Join BeTheSpark Creating a Visible, Simple & Connected Ecosystem to Ignite Entrepreneurship in Wales

BeTheSpark is a way of helping Entrepreneurs make a success out of their company. It is something that we at Wesley Clover believe highly in. Supporting you as start-up technology companies regardless of whether you have received venture capital directly from us is an ideal that is now being enforced throughout Wales through the BeTheSpark initiative.

At the inaugural BeTheSpark event, I pledged as one of the first 300, to help start-up entrepreneurs from within Wales grow their business. I will share my ideas and knowledge with you for marketing and design assistance. I pledged to encourage fellow Welsh people interested in the twin pillars of innovation and entrepreneurship to sign up to this commitment and join like minded people and pledge their time through mentorship to help Welsh companies dream big.

BeTheSpark - To embed a national imperative for entrepreneurship and innovation across Wales by all stakeholders to create more home grown profitable companies creating wealth

Through this ideal we are helping achieve a movement.

It was Bill Aulet, author of Disciplined Entrepreneurship who said at the BeTheSpark launch event that Newtons Law of motion applied heavily to start-up companies. “Body’s at rest will remain at rest. Body’s in motion will continue to move until ultimately stopped.”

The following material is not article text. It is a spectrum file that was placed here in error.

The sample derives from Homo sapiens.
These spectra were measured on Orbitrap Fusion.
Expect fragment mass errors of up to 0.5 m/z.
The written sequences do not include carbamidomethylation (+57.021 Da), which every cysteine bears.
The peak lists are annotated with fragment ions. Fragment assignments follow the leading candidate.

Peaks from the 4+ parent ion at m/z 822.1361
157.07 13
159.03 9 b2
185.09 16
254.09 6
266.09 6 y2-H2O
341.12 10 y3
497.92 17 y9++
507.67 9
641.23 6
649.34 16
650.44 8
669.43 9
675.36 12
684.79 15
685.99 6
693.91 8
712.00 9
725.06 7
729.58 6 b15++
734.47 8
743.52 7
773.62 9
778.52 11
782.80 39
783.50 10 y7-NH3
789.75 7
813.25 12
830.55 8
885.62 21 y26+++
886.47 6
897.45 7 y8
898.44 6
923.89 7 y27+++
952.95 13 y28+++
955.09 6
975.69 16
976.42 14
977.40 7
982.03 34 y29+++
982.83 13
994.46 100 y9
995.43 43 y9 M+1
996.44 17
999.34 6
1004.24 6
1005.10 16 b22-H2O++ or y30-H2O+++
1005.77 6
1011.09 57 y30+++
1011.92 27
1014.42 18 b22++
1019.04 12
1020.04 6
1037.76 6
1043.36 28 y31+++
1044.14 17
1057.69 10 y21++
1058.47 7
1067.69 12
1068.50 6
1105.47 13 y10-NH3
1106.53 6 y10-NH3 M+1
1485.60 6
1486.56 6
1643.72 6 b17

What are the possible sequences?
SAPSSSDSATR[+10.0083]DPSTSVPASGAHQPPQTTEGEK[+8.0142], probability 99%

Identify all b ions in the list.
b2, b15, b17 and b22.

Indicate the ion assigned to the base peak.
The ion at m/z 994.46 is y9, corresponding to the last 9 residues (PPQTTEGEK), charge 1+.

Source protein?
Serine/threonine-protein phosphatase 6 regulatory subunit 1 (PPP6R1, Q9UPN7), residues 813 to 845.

Those of us now committed to this Welsh initiative will help create this movement and enable companies to achieve this ‘body in motion’ and when an object gets in the way we are all here to help in any way we can for you to traverse that object and continue to build.

A movement will create change. A movement will create momentum. This movement will enable even school children to realise that becoming and Entrepreneur is a possibility for them. It is true that the curriculum needs to change but another stakeholder group, Government, have pledged to tackle this obstacle and ensure all of the right obstacles are removed to allow bodies to ‘remain in motion’. We are all in this together. We have all pledged to help in different ways to remove the obstacles to allow entrepreneurial talent to flourish.


The Stakeholder Groups involved in the Welsh BeTheSpark initiative are:

Entrepreneurs

Given the right tools, outstanding Welsh-based entrepreneurs have the potential to flourish even more and trigger an explosion of high value businesses and jobs. Through this movement entrepreneurs can achieve the ideal opportunity to ignite the next era of Welsh business success.

Academia

Through world-leading research, Welsh academia is redefining what’s possible in business and shaping future ways of working. By combining the latest research with the latest real-world business practices, academia can produce more commercially minded graduates and fuel a more prosperous nation.

Government

Welsh Government is bringing key stakeholders together to transform Wales into a force on the world stage, giving the chance to tap into a vibrant network of people and organisations focussed on delivering more jobs, growth and prosperity to Welsh communities.

Risk Capital

Wales is a hot bed of technology, creativity and entrepreneurial talent. The nation’s risk capitalists and angel investors have played a key role in nurturing talent and igniting successful businesses.

Corporate